Microsoft Wants Second Display on Notebooks’ Lids

Microsoft’s Longhorn to Support Additional LCD on Laptops’ Lid

by Anton Shilov
02/11/2005 | 10:24 PM

Microsoft Corp. said at an event in San Francisco, California that its forthcoming operating systems currently code-named Longhorn would support auxiliary displays on various types of applications, particularly on notebooks. While the concept is hardly a new, support from software giant may catalyze notebook makers to install second display on certain of their notebooks.


The additional display can show various information, including calendar, contacts, tasks, inbox, and media player. cites Microsoft representatives as saying that in addition to displaying cached data, applications for the auxiliary display could be programmed to periodically wake up the PC, connect to the Internet, synchronize data, and update that on the display.

Redmond, Washington-based software giant said it was gearing up to work with software developers in order to promote second sub-display capability. Microsoft says auxiliary screen is not a prerogative of mobile computer and may be incorporated into servers and desktops to show various information.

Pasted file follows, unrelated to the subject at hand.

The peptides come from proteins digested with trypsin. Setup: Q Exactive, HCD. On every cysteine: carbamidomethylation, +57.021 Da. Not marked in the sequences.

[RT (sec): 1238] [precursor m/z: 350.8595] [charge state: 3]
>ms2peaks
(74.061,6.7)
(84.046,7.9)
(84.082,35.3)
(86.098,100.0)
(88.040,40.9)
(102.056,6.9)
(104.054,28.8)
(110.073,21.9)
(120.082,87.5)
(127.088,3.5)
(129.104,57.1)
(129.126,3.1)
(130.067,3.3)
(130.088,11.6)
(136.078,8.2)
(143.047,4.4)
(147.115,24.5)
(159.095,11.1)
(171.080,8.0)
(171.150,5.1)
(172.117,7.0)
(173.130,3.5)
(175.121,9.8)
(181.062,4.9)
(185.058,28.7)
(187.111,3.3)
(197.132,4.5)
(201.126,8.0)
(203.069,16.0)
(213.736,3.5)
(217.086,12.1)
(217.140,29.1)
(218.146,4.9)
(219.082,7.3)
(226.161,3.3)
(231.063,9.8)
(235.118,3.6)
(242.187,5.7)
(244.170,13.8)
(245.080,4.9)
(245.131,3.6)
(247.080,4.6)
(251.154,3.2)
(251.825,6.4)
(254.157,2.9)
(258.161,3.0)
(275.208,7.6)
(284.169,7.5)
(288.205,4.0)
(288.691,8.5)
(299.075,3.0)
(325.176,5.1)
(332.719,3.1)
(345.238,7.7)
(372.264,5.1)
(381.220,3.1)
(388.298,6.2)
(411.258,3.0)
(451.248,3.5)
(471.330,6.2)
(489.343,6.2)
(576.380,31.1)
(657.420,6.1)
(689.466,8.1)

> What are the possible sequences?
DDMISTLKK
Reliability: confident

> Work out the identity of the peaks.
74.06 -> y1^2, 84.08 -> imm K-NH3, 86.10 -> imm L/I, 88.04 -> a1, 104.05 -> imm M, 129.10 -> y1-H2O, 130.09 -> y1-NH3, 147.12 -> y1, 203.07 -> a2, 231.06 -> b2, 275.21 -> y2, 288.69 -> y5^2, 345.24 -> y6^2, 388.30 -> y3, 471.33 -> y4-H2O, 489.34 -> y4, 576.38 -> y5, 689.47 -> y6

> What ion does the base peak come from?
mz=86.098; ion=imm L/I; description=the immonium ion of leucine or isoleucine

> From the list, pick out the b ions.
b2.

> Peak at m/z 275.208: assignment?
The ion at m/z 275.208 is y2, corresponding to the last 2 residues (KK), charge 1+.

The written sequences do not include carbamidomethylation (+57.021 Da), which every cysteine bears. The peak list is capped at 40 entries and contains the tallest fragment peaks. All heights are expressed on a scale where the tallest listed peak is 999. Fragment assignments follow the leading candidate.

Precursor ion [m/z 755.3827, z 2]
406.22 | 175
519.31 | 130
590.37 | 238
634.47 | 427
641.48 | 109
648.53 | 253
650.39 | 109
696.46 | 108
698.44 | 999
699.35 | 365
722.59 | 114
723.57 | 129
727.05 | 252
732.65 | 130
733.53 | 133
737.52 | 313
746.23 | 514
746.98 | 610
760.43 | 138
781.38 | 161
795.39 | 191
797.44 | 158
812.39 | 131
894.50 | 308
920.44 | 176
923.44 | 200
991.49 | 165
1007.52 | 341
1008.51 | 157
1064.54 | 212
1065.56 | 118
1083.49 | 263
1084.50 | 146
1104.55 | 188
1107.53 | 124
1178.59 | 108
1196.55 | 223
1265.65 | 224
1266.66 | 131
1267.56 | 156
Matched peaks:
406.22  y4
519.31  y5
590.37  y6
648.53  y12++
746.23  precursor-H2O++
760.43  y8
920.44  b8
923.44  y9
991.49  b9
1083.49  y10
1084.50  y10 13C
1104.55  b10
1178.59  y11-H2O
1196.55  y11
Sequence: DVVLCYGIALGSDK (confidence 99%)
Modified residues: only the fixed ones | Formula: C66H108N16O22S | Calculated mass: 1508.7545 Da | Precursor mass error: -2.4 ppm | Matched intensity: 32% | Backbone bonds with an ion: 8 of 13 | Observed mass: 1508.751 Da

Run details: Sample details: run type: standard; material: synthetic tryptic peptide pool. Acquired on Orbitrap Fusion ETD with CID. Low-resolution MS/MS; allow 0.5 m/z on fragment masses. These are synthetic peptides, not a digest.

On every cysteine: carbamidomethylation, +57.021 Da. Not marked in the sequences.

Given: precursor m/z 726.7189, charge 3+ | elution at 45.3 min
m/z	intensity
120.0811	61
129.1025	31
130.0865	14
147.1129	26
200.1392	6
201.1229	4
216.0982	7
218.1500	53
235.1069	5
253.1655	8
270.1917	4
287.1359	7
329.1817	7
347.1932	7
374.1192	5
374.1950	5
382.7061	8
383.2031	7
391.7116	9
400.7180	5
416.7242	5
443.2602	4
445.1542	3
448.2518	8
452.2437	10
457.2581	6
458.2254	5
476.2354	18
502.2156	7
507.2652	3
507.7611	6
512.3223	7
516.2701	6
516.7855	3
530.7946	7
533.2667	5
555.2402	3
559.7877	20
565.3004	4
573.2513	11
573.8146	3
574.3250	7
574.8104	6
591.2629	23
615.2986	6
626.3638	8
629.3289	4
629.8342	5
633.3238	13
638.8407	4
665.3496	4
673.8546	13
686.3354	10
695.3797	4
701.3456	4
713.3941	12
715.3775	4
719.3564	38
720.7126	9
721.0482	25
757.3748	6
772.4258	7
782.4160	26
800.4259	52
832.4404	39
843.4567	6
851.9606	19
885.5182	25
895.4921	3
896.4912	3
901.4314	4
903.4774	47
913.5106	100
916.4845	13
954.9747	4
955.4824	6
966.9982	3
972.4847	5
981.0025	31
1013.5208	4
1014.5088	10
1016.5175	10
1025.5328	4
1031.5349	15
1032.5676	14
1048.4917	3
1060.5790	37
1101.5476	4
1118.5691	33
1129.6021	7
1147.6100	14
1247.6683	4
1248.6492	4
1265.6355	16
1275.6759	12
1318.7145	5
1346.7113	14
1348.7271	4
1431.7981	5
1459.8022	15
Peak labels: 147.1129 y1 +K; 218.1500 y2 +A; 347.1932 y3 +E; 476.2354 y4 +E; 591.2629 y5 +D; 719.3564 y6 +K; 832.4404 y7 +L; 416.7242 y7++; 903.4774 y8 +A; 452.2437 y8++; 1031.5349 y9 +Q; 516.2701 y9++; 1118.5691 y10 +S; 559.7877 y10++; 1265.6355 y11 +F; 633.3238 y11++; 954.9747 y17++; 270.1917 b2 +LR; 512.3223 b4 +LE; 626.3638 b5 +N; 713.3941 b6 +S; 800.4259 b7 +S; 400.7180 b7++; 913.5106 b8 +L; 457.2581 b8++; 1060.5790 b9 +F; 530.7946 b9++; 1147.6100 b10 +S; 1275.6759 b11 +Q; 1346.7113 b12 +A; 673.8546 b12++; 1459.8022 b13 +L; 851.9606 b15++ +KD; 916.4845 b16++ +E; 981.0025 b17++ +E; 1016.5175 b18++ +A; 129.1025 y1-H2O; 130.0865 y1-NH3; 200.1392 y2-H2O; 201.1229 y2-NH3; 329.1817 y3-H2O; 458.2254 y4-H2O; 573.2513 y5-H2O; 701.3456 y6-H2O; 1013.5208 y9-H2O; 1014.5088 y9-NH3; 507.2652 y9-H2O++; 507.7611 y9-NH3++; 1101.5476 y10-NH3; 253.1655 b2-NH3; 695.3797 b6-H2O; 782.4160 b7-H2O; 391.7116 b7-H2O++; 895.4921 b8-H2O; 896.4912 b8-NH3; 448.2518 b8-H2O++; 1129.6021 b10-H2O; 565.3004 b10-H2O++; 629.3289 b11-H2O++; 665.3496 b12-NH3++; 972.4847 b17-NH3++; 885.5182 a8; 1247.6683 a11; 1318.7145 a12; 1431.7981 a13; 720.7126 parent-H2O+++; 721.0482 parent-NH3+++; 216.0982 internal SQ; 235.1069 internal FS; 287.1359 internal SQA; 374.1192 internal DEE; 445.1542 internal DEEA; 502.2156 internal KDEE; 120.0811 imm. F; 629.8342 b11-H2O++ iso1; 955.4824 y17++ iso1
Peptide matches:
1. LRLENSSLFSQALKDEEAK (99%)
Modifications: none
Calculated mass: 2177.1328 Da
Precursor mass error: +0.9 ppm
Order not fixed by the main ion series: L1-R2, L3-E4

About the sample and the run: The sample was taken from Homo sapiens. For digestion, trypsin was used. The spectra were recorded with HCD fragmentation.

Microsoft Corp. said it did not estimate the cost of additional display, but said that besides the actual colour LCD screen like those used on cell phones and PDAs the design requires certain amount of RAM and flash memory, an ARM processor and USB connection.

Additional display is also a part of Intel’s new design conception named Florence, currently promoted by the company and even licensed to Chinese Lenovo Group. While the concept of a laptop with two screens seems to be fresh and exciting, the idea to enable certain functionality when the notebook is closed has been around for some time. Certain notebooks by ASUSTeK Computer can play MP3 audio files when the computer’s lid is closed. This kind of additional capabilities allow notebooks to address markets where PDAs and Tablet PCs have been from the beginning, but viability of such approach is not clear at all, given that notebooks are gaining battery life and reducing sizes quickly.

Lenovo planned to market the world’s first notebook with two displays in Q4 2004, but thus far the company, who is now in charge for IBM ThinkPad laptops as well, has not announced its innovative laptop.